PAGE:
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Members of the VDC Team spent the last two days at the inaugural IoT Security event on the beautiful Boston waterfront, where Steve Hoffenberg, VDC’s Director of IoT & Embedded Technology, spoke alongside a diverse and distinguished panel of guests that included various leaders of government, research, and industry.
One of the main themes that emerged throughout the two-day conference was the growing importance and adoption of Security as a Service. If it makes more sense from both a financial and an operations perspective to outsource computing, storage, applications, and infrastructure to specialized providers in order to capitalize on economies of scale and aggregated outside expertise, then it follows that portions of IoT security can also be outsourced effectively. As devices are connected to each other, and to the internet, the attack surface of the IoT software environment grows exponentially. Managing this complexity requires solutions that may be lacking in traditional embedded security software. We see a clear trend towards the addition of connected security features such as network data anomaly analysis and constant threat definition updates being built into device security at the OS level. The recently-announced Lynx & Webroot partnership is a clear example of how IoT security companies will be able to provide added value through reduced end-user complexity and enhanced safety to OEMs in the near future.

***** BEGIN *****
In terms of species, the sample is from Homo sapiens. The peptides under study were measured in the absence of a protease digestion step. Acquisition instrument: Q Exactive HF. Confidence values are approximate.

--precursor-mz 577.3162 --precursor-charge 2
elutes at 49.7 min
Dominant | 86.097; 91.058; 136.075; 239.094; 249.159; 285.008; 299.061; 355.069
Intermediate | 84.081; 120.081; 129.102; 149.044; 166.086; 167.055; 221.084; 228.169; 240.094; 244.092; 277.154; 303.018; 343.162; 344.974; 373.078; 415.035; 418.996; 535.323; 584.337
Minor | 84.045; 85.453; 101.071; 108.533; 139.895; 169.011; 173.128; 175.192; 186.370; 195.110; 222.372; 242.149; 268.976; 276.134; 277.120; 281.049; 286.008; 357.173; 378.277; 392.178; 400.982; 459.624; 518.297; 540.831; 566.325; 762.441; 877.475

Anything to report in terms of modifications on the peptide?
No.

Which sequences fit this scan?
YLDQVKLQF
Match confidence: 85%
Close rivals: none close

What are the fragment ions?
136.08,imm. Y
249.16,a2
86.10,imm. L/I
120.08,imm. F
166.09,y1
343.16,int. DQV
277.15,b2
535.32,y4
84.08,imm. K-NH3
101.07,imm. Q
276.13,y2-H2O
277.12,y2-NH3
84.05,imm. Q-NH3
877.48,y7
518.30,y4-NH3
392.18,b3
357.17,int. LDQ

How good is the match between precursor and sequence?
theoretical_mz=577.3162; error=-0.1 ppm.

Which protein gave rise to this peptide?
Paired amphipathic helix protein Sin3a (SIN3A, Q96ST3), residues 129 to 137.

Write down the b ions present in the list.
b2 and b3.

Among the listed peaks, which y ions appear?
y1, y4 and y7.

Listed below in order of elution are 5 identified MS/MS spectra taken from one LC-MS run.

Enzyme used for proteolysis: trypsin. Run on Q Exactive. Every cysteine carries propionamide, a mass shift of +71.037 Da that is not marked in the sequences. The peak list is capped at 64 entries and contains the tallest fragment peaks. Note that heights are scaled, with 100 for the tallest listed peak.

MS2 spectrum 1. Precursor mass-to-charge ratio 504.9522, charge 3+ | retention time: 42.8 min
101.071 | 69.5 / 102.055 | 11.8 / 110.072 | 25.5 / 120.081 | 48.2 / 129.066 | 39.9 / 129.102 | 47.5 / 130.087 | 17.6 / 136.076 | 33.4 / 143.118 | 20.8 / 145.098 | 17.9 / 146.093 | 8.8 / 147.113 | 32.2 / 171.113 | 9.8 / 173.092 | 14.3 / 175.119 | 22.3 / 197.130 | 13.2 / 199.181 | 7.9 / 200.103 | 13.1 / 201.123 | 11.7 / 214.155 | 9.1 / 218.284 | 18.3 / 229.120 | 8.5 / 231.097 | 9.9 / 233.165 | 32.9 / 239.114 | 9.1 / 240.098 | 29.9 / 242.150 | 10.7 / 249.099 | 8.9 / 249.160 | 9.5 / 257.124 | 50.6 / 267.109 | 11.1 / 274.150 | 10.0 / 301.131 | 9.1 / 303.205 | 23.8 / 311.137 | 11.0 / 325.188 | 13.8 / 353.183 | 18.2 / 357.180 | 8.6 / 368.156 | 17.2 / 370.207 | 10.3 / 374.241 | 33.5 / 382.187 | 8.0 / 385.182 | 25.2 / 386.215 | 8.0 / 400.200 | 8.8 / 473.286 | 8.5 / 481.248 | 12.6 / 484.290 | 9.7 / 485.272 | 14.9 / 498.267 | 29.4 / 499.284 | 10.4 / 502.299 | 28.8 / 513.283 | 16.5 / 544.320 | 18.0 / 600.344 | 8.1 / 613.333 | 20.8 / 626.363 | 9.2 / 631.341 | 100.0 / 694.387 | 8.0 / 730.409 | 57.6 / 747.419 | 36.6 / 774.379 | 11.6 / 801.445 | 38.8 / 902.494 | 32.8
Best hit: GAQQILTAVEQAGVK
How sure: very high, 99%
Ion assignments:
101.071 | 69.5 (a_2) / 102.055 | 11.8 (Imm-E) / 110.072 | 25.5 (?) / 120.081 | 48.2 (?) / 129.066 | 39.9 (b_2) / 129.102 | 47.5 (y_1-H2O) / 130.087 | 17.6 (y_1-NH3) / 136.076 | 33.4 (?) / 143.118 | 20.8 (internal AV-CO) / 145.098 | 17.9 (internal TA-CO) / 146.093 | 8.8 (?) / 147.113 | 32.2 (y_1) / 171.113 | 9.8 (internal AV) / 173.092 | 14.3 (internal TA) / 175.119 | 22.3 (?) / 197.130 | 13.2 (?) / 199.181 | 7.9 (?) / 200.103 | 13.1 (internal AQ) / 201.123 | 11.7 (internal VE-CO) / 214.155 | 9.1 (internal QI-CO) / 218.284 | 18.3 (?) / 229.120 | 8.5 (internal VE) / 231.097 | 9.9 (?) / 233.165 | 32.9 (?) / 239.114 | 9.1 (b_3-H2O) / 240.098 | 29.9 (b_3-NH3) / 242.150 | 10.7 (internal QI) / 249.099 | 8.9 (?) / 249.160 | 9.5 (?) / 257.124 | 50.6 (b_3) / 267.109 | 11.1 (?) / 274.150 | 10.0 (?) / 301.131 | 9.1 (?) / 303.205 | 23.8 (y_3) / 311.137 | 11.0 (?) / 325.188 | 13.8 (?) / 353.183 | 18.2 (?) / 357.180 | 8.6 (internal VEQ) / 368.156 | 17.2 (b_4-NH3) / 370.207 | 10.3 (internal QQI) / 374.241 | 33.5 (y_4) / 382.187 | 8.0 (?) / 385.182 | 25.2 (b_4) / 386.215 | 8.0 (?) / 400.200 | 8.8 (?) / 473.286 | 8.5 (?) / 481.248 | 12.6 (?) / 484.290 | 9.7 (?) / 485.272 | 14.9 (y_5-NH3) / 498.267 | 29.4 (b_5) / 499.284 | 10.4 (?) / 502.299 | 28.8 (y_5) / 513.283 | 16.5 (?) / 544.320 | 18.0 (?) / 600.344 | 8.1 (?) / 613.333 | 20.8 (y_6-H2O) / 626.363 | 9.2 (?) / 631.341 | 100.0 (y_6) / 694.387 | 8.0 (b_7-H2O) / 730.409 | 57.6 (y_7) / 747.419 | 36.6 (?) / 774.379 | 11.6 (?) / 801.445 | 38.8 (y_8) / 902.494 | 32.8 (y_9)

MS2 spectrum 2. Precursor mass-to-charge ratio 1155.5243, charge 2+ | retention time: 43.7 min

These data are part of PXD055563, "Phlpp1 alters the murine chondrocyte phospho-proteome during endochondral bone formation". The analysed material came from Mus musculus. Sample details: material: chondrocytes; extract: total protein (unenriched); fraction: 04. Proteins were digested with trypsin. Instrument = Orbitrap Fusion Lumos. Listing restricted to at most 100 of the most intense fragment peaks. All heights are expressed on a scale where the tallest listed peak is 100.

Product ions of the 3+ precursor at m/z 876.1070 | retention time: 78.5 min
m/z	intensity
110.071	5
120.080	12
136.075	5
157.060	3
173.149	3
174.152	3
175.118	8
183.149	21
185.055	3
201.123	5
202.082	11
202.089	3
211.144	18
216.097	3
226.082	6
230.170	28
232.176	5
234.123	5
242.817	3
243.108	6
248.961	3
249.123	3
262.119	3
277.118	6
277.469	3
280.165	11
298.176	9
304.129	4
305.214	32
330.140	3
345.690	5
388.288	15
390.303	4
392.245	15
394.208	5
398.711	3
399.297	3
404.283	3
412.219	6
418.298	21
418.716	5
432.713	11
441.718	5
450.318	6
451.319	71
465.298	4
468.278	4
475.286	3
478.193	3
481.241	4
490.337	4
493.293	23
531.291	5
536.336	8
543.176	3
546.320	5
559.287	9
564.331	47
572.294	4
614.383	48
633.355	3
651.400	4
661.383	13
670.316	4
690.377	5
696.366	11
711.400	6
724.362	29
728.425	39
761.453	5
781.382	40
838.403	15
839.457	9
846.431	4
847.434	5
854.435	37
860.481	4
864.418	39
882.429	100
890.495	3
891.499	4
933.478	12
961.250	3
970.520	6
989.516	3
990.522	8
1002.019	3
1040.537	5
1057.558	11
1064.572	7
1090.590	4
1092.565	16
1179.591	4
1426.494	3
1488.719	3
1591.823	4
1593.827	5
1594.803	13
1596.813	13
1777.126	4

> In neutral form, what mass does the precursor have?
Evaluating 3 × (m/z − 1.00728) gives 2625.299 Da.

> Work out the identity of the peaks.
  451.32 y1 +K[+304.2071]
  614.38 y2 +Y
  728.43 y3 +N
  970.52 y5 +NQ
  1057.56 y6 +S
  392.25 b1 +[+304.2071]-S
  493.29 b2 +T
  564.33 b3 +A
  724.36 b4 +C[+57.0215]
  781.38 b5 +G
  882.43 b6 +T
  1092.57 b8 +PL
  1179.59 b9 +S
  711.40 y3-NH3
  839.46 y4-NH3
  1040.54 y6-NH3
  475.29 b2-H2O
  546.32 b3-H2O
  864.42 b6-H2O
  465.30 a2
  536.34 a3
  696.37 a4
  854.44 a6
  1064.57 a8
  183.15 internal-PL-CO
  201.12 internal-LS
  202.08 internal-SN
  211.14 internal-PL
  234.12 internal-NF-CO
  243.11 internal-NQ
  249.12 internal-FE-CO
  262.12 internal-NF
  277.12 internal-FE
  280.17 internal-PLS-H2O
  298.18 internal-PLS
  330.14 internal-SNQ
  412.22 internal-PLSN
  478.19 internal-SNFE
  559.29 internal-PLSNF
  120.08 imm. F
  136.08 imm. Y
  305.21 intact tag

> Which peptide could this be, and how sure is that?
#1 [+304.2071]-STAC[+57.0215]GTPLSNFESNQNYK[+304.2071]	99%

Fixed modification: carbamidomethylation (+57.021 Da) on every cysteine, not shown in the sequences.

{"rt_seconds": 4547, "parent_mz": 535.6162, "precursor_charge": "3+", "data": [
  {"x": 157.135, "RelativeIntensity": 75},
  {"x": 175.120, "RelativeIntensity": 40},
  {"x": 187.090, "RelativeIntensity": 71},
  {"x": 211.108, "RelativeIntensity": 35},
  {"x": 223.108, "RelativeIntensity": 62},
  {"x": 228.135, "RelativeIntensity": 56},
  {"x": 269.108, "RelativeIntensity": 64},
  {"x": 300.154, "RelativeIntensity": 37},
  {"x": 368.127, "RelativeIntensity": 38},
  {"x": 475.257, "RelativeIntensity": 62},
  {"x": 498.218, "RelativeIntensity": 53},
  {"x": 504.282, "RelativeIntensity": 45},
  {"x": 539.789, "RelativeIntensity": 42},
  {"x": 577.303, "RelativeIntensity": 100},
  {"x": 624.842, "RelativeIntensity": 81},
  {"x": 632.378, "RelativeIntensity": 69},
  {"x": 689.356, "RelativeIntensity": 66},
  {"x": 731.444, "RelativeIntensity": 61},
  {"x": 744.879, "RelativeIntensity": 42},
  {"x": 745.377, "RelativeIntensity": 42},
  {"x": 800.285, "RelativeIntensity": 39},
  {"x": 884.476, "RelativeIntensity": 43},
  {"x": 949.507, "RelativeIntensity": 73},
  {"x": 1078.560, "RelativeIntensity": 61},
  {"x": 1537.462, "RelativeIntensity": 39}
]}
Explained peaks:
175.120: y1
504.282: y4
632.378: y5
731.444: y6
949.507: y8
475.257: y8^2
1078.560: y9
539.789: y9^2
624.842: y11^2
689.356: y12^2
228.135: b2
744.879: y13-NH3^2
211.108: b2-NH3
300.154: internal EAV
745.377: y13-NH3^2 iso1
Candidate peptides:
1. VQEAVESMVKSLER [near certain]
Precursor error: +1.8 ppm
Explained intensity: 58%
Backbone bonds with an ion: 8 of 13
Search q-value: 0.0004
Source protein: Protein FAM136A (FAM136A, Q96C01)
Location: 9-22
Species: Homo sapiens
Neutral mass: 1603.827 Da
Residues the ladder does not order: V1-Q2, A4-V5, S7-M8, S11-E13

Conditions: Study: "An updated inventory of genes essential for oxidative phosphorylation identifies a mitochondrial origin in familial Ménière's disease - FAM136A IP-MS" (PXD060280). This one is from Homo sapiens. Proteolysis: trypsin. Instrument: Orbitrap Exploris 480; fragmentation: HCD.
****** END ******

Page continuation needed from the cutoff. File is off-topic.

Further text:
Another interesting thought came from Carl Stjernfeldt, Senior VP at Shell Venture Technologies, a division of the energy/oil giant. He suggested that Shell was looking to purchase many more sensors in the future, not only for machines, but also for “sensorizing” its people, blurring the line between inert and living assets and the data that could be collected from each. Of course, Shell is not the only company thinking of adding sensors to different production assets, including its human resources, but this comment did lead to the interesting question of how we might see a trend of convergence and growing complexity in the management of device and human directories and their corresponding authentication protocols, which are currently two separate worlds.
One more thought that we would like to leave with the reader is that of the continued overreliance on perimeter security: placing too much emphasis on stopping attackers from gaining any access to the system at all, and not enough emphasis on minimizing damage that could be done if an attacker gains access. In many cases, perimeter security may secure a device or a network extremely well from a technical standpoint, but a simple social hack, shortcut, or human error can render the entire system vulnerable quite easily. The principle of least privilege– properly assigning only necessary access privileges to each user and system element – is a core security principle that will be fundamental in implementing safety-critical IoT networks in the future.
View the 2017 IoT & Embedded Technology Research Outline to learn more.